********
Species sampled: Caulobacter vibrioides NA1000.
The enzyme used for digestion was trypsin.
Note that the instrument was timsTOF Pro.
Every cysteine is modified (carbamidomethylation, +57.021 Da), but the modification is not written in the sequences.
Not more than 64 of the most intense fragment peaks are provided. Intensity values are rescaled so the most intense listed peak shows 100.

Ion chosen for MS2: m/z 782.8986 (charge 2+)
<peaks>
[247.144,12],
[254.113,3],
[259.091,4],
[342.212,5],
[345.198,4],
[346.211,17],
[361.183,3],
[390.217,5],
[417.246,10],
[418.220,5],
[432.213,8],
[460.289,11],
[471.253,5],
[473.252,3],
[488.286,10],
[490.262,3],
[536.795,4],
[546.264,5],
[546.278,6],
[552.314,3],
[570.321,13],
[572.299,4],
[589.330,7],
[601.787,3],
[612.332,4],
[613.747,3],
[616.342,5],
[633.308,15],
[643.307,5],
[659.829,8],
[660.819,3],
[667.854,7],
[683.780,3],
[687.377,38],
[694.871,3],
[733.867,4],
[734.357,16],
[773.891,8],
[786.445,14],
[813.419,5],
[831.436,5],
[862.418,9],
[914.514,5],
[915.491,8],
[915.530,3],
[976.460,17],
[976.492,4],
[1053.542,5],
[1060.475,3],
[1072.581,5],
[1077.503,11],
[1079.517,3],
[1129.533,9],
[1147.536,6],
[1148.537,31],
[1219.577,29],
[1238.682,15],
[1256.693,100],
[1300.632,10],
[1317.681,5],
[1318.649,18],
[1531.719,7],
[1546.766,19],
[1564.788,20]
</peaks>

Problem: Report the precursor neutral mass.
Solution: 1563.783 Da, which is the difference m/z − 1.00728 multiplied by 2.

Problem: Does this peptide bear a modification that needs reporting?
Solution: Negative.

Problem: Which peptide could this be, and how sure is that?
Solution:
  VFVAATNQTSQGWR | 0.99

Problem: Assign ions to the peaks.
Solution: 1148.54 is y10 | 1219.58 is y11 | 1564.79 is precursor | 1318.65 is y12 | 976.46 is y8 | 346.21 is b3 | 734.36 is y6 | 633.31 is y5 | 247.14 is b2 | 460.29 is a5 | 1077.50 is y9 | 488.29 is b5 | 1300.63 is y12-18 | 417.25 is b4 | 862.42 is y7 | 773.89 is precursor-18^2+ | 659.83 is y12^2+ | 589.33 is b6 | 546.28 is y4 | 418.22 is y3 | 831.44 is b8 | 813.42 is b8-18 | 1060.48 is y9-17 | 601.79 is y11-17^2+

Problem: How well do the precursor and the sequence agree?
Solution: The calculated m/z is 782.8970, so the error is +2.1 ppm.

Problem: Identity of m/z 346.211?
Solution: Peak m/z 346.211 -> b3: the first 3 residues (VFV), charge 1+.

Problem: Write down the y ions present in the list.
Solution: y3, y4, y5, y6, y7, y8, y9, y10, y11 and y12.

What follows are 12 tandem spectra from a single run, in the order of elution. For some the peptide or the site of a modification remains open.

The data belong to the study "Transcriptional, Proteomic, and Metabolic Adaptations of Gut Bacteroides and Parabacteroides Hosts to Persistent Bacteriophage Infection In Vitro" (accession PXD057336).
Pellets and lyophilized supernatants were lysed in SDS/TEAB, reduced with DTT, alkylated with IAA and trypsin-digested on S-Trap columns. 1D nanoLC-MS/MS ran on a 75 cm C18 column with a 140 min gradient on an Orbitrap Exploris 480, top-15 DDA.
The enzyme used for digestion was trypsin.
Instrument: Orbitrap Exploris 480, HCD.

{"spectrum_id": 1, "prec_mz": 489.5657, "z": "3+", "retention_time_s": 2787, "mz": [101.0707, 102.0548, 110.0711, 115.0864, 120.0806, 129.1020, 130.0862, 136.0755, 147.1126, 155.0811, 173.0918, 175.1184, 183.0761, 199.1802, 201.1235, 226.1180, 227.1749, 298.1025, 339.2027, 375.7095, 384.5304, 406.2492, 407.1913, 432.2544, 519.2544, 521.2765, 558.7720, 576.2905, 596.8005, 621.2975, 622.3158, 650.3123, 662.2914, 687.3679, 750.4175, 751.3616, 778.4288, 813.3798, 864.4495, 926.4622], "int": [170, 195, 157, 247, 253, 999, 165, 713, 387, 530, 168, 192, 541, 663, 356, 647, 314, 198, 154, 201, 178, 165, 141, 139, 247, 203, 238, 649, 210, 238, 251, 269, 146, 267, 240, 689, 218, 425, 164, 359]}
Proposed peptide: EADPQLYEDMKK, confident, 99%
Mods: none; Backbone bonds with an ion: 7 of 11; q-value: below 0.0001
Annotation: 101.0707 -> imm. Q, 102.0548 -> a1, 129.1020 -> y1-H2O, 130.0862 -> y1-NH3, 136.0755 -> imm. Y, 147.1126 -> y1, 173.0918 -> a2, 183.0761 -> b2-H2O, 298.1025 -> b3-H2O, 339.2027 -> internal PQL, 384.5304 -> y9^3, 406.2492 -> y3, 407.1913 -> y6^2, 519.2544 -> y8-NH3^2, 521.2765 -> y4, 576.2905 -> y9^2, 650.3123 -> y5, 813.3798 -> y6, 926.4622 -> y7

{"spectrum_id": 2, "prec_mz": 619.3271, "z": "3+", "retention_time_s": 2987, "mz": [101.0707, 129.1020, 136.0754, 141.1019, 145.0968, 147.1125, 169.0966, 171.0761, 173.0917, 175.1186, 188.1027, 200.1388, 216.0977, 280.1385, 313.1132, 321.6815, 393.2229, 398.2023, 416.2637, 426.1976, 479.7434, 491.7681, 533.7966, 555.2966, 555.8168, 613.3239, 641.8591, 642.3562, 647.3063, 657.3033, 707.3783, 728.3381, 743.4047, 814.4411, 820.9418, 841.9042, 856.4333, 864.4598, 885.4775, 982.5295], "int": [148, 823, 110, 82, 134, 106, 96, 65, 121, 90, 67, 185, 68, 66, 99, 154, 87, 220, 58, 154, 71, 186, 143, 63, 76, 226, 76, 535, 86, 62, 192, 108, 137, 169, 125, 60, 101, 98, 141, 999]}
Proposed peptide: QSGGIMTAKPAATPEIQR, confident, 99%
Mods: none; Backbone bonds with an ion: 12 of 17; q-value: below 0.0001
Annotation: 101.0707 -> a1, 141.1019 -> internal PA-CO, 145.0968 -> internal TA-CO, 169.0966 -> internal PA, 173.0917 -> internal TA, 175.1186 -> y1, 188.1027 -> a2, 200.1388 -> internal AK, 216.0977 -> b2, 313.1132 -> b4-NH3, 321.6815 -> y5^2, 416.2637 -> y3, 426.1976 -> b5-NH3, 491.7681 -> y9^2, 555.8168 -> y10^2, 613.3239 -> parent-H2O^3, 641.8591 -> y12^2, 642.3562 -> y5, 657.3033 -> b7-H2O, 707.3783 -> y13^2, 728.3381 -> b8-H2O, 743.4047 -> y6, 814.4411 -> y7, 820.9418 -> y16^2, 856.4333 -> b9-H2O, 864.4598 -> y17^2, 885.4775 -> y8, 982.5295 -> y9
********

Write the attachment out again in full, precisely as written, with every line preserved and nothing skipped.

Species sampled: Caulobacter vibrioides NA1000.
The enzyme used for digestion was trypsin.
Note that the instrument was timsTOF Pro.
Every cysteine is modified (carbamidomethylation, +57.021 Da), but the modification is not written in the sequences.
Not more than 64 of the most intense fragment peaks are provided. Intensity values are rescaled so the most intense listed peak shows 100.

Ion chosen for MS2: m/z 782.8986 (charge 2+)
<peaks>
[247.144,12],
[254.113,3],
[259.091,4],
[342.212,5],
[345.198,4],
[346.211,17],
[361.183,3],
[390.217,5],
[417.246,10],
[418.220,5],
[432.213,8],
[460.289,11],
[471.253,5],
[473.252,3],
[488.286,10],
[490.262,3],
[536.795,4],
[546.264,5],
[546.278,6],
[552.314,3],
[570.321,13],
[572.299,4],
[589.330,7],
[601.787,3],
[612.332,4],
[613.747,3],
[616.342,5],
[633.308,15],
[643.307,5],
[659.829,8],
[660.819,3],
[667.854,7],
[683.780,3],
[687.377,38],
[694.871,3],
[733.867,4],
[734.357,16],
[773.891,8],
[786.445,14],
[813.419,5],
[831.436,5],
[862.418,9],
[914.514,5],
[915.491,8],
[915.530,3],
[976.460,17],
[976.492,4],
[1053.542,5],
[1060.475,3],
[1072.581,5],
[1077.503,11],
[1079.517,3],
[1129.533,9],
[1147.536,6],
[1148.537,31],
[1219.577,29],
[1238.682,15],
[1256.693,100],
[1300.632,10],
[1317.681,5],
[1318.649,18],
[1531.719,7],
[1546.766,19],
[1564.788,20]
</peaks>

Problem: Report the precursor neutral mass.
Solution: 1563.783 Da, which is the difference m/z − 1.00728 multiplied by 2.

Problem: Does this peptide bear a modification that needs reporting?
Solution: Negative.

Problem: Which peptide could this be, and how sure is that?
Solution:
  VFVAATNQTSQGWR | 0.99

Problem: Assign ions to the peaks.
Solution: 1148.54 is y10 | 1219.58 is y11 | 1564.79 is precursor | 1318.65 is y12 | 976.46 is y8 | 346.21 is b3 | 734.36 is y6 | 633.31 is y5 | 247.14 is b2 | 460.29 is a5 | 1077.50 is y9 | 488.29 is b5 | 1300.63 is y12-18 | 417.25 is b4 | 862.42 is y7 | 773.89 is precursor-18^2+ | 659.83 is y12^2+ | 589.33 is b6 | 546.28 is y4 | 418.22 is y3 | 831.44 is b8 | 813.42 is b8-18 | 1060.48 is y9-17 | 601.79 is y11-17^2+

Problem: How well do the precursor and the sequence agree?
Solution: The calculated m/z is 782.8970, so the error is +2.1 ppm.

Problem: Identity of m/z 346.211?
Solution: Peak m/z 346.211 -> b3: the first 3 residues (VFV), charge 1+.

Problem: Write down the y ions present in the list.
Solution: y3, y4, y5, y6, y7, y8, y9, y10, y11 and y12.

What follows are 12 tandem spectra from a single run, in the order of elution. For some the peptide or the site of a modification remains open.

The data belong to the study "Transcriptional, Proteomic, and Metabolic Adaptations of Gut Bacteroides and Parabacteroides Hosts to Persistent Bacteriophage Infection In Vitro" (accession PXD057336).
Pellets and lyophilized supernatants were lysed in SDS/TEAB, reduced with DTT, alkylated with IAA and trypsin-digested on S-Trap columns. 1D nanoLC-MS/MS ran on a 75 cm C18 column with a 140 min gradient on an Orbitrap Exploris 480, top-15 DDA.
The enzyme used for digestion was trypsin.
Instrument: Orbitrap Exploris 480, HCD.

{"spectrum_id": 1, "prec_mz": 489.5657, "z": "3+", "retention_time_s": 2787, "mz": [101.0707, 102.0548, 110.0711, 115.0864, 120.0806, 129.1020, 130.0862, 136.0755, 147.1126, 155.0811, 173.0918, 175.1184, 183.0761, 199.1802, 201.1235, 226.1180, 227.1749, 298.1025, 339.2027, 375.7095, 384.5304, 406.2492, 407.1913, 432.2544, 519.2544, 521.2765, 558.7720, 576.2905, 596.8005, 621.2975, 622.3158, 650.3123, 662.2914, 687.3679, 750.4175, 751.3616, 778.4288, 813.3798, 864.4495, 926.4622], "int": [170, 195, 157, 247, 253, 999, 165, 713, 387, 530, 168, 192, 541, 663, 356, 647, 314, 198, 154, 201, 178, 165, 141, 139, 247, 203, 238, 649, 210, 238, 251, 269, 146, 267, 240, 689, 218, 425, 164, 359]}
Proposed peptide: EADPQLYEDMKK, confident, 99%
Mods: none; Backbone bonds with an ion: 7 of 11; q-value: below 0.0001
Annotation: 101.0707 -> imm. Q, 102.0548 -> a1, 129.1020 -> y1-H2O, 130.0862 -> y1-NH3, 136.0755 -> imm. Y, 147.1126 -> y1, 173.0918 -> a2, 183.0761 -> b2-H2O, 298.1025 -> b3-H2O, 339.2027 -> internal PQL, 384.5304 -> y9^3, 406.2492 -> y3, 407.1913 -> y6^2, 519.2544 -> y8-NH3^2, 521.2765 -> y4, 576.2905 -> y9^2, 650.3123 -> y5, 813.3798 -> y6, 926.4622 -> y7

{"spectrum_id": 2, "prec_mz": 619.3271, "z": "3+", "retention_time_s": 2987, "mz": [101.0707, 129.1020, 136.0754, 141.1019, 145.0968, 147.1125, 169.0966, 171.0761, 173.0917, 175.1186, 188.1027, 200.1388, 216.0977, 280.1385, 313.1132, 321.6815, 393.2229, 398.2023, 416.2637, 426.1976, 479.7434, 491.7681, 533.7966, 555.2966, 555.8168, 613.3239, 641.8591, 642.3562, 647.3063, 657.3033, 707.3783, 728.3381, 743.4047, 814.4411, 820.9418, 841.9042, 856.4333, 864.4598, 885.4775, 982.5295], "int": [148, 823, 110, 82, 134, 106, 96, 65, 121, 90, 67, 185, 68, 66, 99, 154, 87, 220, 58, 154, 71, 186, 143, 63, 76, 226, 76, 535, 86, 62, 192, 108, 137, 169, 125, 60, 101, 98, 141, 999]}
Proposed peptide: QSGGIMTAKPAATPEIQR, confident, 99%
Mods: none; Backbone bonds with an ion: 12 of 17; q-value: below 0.0001
Annotation: 101.0707 -> a1, 141.1019 -> internal PA-CO, 145.0968 -> internal TA-CO, 169.0966 -> internal PA, 173.0917 -> internal TA, 175.1186 -> y1, 188.1027 -> a2, 200.1388 -> internal AK, 216.0977 -> b2, 313.1132 -> b4-NH3, 321.6815 -> y5^2, 416.2637 -> y3, 426.1976 -> b5-NH3, 491.7681 -> y9^2, 555.8168 -> y10^2, 613.3239 -> parent-H2O^3, 641.8591 -> y12^2, 642.3562 -> y5, 657.3033 -> b7-H2O, 707.3783 -> y13^2, 728.3381 -> b8-H2O, 743.4047 -> y6, 814.4411 -> y7, 820.9418 -> y16^2, 856.4333 -> b9-H2O, 864.4598 -> y17^2, 885.4775 -> y8, 982.5295 -> y9